Paolo Maurensig: The Lüneburg Variation

Zweig’s endgame, Maurensig’s opening sequence.

Lüneburg Variation is a first novel, Chess Story was Zweig’s last; and one cannot really read Lüneburg Variation without recalling Chess Story. Both explore the same themes of Nazi savagery, moral complexity, and the maniacal passion for chess; but Maurensig paints it in darker shades.

Lüneburg Variation’s striking first line sets a sinister tone: “They say chess was born in bloodshed”; on the second page a murder is committed; on the seventh, a confession.

And then we meet the players behind the game and we are brought to a time when Austria was gripped by anti-Semitism, and how the world of chess, peopled by masters of Jewish descent, was purged from Jews to “recover its purity.”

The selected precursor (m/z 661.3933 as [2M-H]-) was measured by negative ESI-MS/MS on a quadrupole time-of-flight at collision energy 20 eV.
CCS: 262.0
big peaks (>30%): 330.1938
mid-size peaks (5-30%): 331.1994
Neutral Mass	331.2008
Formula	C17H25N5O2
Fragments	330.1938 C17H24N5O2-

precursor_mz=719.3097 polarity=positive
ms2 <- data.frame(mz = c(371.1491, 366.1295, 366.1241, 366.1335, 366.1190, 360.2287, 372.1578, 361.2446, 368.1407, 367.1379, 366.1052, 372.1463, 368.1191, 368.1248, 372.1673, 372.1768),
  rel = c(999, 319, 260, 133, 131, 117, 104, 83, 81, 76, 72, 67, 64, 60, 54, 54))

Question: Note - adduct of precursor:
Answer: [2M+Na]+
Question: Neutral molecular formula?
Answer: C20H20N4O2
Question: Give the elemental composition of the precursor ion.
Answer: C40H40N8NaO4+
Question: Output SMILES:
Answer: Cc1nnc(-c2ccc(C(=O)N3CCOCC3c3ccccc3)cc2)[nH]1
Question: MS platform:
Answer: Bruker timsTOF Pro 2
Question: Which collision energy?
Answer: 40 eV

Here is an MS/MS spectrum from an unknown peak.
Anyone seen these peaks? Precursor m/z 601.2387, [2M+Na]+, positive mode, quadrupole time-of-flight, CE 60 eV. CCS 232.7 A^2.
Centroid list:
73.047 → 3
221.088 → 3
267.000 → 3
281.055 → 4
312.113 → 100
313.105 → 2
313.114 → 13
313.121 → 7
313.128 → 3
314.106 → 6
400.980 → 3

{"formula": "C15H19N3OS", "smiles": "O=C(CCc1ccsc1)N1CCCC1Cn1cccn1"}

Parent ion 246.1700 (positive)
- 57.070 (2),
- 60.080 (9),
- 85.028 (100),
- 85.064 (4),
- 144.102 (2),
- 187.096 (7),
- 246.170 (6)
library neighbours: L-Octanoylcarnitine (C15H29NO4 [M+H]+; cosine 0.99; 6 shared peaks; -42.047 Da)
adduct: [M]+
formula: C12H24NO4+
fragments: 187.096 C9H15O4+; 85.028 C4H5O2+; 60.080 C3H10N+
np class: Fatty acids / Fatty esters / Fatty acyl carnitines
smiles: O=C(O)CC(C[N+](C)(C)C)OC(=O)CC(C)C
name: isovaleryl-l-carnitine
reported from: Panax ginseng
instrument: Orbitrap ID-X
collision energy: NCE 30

For a book that’s only slightly longer than Zweig’s novella, it has a handful of indelible scenes, but what will stay with me is a particular chess lesson. After a protégé loses to his teacher, the master asks, “What if this has been caused by your inattention?”

But the attention of which the master spoke referred to something beyond the chessboard. That page made me close the book to ponder on those words that endorsed seeing rather than merely looking. I sipped at my postprandial coffee, and thought of life, and I thought of reading. How inattentive we can be to the world around us! How inattentive we can be as readers!

As I read on, the pieces came together and I was chilled by a realization. What if this was a question meant to haunt generations? Genocide, injustice, cruelty are things that can only be perpetrated by the indifference and inattention of many.